It Seemed so Far Off
The first total lunar eclipse I remember witnessing took place on August 17th 1989. I was 18 years old, getting ready to spend two years on a mission for the LDS church.
It was an eventful summer, one that saw me graduate from high school, get my wisdom teeth yanked, start and stop, then start again several different relationships with several different people. I also spent three months working at the Brian Head Hotel with several of my friends. We lived in the hotel in different rooms on the same floor. I was so very young, so very excited to be on such a grand adventure. I could think of no better people to spend it with. The entire experience felt very grown up. I was always fairly independent, but this was my first time really being away from home. I thought I was ready for anything and everything life could throw at me.
Things were far from perfect, however. I was to work the afternoon/night shift, helping prepare food in the hotel restaurant. Working as a glorified dishwasher, I cooked most of the items that were prepared on the broiler, baked most of the bread and the cheesecakes, and only washed dishes when absolutely necessary. It was often very hard work with very long hours. This meant I never saw my friends, who all worked the breakfast shift. I sometimes saw them in passing when I walked into the restaurant around noon, but they were all asleep when I finally finished working, often around 1 or 2 in the morning. There were rarely days off, maybe a Sunday, if no bus tours were staying at the hotel. I was lonely most of the time, but surprisingly enough, still having a grand time. When I did hang out with my friends, we went mountain biking, or wandered down the mountain to Cedar City or Parowon.
A mountain bike race taking place around Brian Head summit allowed me to get three days work as a driver for a cable company filming the event. The cameraman and I hit it off, and we had a great time driving the company Jeep Cherokee up and down dirt paths, following the riders. He would hang out the back of the Jeep, strapped in with a nylon belt and yell out to me to speed up, slow down, pass riders. It is one of my favorite memories.
Another is the lunar eclipse.
Summer ends early at 11,000 feet. The leaves were already beginning to change and the temperatures rarely got above 60 degrees during the day. It was a rare day off work, and the hotel, while not empty, was quiet. I remember walking down to the main building where the restaurant, bike shop, gift shop were located. Just out the back doors were two hot tubs for the guests. Employees were allowed in as long as guests were not waiting to use them. There was a couple using one of the tubs, so I climbed into the second. The moon was still bright white and the air was crisp and cool. Some hotel guests lingered about in the open area between the three buildings. All of us waited for the eclipse to begin.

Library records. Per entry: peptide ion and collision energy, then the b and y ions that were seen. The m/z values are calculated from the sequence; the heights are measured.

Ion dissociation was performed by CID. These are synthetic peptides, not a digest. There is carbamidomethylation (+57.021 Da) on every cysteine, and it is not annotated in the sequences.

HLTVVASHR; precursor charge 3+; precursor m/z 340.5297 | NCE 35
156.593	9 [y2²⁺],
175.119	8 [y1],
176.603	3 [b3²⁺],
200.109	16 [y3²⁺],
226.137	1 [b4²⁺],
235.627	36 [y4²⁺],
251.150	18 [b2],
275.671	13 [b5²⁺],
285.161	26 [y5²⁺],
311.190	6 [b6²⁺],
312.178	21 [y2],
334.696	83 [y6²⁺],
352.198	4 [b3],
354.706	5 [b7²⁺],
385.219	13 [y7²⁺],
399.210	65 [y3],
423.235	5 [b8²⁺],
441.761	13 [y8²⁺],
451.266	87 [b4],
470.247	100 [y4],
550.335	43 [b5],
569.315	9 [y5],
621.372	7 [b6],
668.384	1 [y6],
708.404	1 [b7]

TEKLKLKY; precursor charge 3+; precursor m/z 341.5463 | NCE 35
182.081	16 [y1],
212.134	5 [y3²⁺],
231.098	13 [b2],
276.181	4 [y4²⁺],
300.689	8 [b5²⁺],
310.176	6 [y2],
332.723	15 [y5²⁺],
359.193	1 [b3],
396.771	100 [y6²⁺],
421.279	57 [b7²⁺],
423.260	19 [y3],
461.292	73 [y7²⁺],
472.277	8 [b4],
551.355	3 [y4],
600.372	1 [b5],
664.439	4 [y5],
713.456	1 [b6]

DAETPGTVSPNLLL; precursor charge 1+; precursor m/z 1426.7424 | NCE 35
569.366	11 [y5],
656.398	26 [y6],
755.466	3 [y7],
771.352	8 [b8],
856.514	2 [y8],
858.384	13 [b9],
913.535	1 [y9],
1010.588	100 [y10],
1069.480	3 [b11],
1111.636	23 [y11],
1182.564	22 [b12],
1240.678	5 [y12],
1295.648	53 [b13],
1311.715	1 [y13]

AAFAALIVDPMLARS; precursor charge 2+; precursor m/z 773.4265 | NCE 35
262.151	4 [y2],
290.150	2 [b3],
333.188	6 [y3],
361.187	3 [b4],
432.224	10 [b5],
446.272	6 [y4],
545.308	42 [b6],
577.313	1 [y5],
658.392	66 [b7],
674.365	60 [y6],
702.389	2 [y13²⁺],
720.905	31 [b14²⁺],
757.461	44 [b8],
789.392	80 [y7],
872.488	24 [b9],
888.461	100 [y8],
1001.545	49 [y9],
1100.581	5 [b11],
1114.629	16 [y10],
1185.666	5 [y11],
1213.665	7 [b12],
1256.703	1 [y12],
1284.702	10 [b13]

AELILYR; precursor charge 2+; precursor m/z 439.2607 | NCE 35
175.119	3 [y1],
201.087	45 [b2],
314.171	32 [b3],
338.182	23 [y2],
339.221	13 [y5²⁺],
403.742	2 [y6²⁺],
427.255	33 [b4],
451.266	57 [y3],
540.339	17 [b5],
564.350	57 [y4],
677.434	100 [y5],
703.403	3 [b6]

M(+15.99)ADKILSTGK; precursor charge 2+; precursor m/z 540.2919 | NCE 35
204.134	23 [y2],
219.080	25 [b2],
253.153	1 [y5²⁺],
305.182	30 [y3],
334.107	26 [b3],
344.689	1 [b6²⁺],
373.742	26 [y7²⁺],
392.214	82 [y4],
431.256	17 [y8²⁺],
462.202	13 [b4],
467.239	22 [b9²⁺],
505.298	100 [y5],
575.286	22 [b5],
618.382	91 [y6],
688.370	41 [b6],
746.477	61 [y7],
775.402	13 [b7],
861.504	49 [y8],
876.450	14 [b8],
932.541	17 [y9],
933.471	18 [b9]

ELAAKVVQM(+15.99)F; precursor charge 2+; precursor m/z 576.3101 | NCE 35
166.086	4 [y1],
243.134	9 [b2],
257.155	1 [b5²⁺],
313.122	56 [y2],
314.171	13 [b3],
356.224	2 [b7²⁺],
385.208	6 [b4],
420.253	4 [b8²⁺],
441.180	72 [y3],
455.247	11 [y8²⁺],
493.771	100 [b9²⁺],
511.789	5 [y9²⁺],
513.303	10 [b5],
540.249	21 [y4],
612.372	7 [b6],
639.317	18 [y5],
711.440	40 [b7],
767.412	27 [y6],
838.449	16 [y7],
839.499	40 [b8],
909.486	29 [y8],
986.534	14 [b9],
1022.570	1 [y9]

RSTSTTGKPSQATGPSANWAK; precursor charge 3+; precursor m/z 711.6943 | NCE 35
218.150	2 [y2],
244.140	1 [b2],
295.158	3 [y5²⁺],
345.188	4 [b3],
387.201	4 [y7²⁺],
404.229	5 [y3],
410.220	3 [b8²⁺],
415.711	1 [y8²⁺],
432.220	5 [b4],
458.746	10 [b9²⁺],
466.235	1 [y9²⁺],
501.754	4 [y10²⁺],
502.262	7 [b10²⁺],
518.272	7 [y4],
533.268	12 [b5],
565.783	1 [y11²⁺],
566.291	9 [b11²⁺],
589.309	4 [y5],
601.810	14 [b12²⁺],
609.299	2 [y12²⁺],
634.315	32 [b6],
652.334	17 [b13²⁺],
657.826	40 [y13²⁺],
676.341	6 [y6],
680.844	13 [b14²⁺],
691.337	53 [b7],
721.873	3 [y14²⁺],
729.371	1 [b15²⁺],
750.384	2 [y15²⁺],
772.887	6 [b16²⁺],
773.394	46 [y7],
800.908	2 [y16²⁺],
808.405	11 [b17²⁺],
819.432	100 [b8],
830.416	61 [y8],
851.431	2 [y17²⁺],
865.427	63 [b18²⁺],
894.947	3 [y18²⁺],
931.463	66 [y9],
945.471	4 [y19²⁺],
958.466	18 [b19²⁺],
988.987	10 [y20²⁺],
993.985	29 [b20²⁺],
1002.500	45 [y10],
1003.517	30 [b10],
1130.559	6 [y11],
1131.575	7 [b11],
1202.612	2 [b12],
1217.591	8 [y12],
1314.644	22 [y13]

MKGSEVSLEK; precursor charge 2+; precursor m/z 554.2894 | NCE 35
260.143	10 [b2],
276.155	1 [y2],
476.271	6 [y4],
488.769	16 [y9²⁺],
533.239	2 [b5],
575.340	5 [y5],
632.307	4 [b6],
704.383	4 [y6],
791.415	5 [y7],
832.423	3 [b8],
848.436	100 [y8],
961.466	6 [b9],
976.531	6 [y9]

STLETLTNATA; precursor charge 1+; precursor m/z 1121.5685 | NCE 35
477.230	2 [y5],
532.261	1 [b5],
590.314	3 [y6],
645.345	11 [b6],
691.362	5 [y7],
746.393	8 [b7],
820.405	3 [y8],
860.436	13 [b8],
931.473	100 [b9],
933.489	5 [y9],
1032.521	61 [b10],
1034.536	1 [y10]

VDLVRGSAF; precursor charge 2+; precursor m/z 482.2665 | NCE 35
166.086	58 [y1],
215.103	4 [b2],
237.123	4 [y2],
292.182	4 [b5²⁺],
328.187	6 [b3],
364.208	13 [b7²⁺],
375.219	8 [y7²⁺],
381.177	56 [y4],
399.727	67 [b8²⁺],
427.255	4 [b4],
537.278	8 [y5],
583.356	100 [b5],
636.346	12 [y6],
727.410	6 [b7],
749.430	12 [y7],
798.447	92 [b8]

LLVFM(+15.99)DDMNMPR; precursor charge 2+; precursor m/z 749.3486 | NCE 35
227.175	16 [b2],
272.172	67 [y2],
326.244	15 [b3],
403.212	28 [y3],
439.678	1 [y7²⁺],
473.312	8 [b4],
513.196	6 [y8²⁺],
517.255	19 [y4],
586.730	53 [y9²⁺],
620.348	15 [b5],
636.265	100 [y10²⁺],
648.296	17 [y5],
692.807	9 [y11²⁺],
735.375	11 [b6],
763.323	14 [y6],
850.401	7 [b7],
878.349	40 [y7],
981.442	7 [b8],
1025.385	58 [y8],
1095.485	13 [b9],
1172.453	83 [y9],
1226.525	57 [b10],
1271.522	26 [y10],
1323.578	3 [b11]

I don’t remember looking at the sky as the eclipse started. I don’t remember if the moon looked muddy red. I do remember thinking how far away it looked, so tiny up in the sky. I recall laughing with the people in the other hot tub, and wishing I was sharing this moment with some people I cared about. I didn’t stay up for the entirety of the event. I wandered back to my hotel room, put on some music and went to sleep.
In many ways, I spent that summer on my own. I’d like to say I learned how to be alone, to not fear it, but that didn’t happen until a good six months into my mission. I spent a great deal of my off-work time at Brian Head feeling sorry for myself, homesick, and sad. A great deal of that gets buried in better memories and events from my time there. I met some amazing people and made some decent money.
I remembered my first lunar eclipse while watching last nights event. This time, the moon seemed so much closer, so much more red. Having Mars in the equation made it interesting and beautiful. I stood outside and stared for several minutes at a stretch. Sheryl watched for a moment with me, but she worked early, so she needed rest. At one point, I grabbed a heavy coat and sat on a patio chair in the backyard, letting the house block out most of the street lights.
Eventually, I went inside and laid prone on the floor, staring out the window of my office while the eclipse started to fade.
I watched while my house slept- The kids in the basement, Sheryl and Keyara in our bedroom. It was quiet and I remained mesmerized for almost two hours. I share this picture not because it remotely represents how amazing the sky looked last night, but because of how it reminds me of the first eclipse, how tiny the moon looked, and how long gone that summer at Brian Head is, and how distant that version of me is from the person I am today.
Time always moves at the same pace, day to day, hour to hour, and while it seems like every day is very much the same, somehow, we become such different people as the years pass. Most of the days vanish away from our memory, which is why I cling tight to the ones I do remember. Some of them remain quite impactful, forming much of who I have become, though some events that at the time seemed so significant, have faded into nothingness. It puzzles me, what I hold onto, what remains and what is lost forever.